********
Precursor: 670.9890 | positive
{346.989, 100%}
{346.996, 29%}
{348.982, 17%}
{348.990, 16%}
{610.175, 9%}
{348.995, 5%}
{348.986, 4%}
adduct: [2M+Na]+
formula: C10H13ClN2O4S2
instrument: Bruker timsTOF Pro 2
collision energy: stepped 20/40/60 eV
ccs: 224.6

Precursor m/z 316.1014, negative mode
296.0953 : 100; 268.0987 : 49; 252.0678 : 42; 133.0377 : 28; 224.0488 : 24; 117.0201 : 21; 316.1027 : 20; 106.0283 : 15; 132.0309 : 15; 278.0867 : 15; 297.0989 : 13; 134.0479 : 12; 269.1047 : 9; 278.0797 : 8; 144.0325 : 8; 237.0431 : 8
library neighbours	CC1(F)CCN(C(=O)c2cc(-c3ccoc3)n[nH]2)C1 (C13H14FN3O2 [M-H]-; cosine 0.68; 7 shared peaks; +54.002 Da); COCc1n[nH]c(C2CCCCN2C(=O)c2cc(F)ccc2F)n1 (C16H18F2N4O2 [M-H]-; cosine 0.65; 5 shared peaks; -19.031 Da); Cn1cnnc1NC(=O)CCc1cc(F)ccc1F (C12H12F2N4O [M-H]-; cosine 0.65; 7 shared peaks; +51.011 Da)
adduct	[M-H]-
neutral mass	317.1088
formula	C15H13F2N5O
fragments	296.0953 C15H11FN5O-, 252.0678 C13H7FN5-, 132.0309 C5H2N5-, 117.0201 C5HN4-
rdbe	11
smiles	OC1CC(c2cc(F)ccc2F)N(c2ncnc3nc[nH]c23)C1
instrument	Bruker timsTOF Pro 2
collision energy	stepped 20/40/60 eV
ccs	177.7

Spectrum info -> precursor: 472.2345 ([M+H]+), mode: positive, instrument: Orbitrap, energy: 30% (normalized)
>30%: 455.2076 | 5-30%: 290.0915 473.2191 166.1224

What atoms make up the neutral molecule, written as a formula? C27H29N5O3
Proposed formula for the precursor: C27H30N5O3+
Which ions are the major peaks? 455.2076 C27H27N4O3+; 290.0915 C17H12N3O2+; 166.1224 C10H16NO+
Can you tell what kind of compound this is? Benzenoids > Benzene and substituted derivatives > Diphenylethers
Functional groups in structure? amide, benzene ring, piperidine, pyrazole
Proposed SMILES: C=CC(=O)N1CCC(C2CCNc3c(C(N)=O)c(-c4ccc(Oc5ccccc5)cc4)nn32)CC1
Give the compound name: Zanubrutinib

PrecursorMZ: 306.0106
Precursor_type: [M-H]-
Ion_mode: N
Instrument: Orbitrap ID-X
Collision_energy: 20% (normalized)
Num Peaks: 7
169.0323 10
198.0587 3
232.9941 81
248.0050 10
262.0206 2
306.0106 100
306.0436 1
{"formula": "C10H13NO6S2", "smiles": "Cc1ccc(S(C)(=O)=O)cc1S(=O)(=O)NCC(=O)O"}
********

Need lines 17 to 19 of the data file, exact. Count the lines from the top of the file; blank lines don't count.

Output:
adduct	[M-H]-
neutral mass	317.1088
formula	C15H13F2N5O